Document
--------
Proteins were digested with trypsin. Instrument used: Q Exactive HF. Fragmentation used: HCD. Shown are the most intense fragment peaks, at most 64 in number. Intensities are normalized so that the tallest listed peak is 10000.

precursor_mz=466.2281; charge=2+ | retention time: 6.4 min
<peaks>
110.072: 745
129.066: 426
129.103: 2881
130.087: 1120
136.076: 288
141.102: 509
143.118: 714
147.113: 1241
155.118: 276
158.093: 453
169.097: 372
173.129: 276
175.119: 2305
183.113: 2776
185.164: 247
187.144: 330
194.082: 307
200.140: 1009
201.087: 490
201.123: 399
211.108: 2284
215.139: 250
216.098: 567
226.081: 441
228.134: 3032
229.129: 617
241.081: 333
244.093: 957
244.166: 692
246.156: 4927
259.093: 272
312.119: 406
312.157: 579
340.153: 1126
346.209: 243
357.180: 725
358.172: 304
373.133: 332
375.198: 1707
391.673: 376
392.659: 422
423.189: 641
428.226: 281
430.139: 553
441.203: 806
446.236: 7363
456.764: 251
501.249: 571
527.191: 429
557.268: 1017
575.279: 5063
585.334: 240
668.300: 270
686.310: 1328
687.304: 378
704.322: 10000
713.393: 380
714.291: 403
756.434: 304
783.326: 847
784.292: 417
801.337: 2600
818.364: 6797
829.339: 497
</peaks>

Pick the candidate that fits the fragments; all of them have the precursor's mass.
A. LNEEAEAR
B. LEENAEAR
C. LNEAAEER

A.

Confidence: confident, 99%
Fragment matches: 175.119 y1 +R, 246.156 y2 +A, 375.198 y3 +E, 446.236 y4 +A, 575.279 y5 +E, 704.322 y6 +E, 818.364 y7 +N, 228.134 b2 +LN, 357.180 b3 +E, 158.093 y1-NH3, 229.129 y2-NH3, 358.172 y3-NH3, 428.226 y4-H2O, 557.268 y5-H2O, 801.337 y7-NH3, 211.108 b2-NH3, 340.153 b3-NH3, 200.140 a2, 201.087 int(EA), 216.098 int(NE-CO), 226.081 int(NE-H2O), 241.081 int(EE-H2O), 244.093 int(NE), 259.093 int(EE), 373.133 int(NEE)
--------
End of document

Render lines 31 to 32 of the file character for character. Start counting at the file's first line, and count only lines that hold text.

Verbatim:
244.093: 957
244.166: 692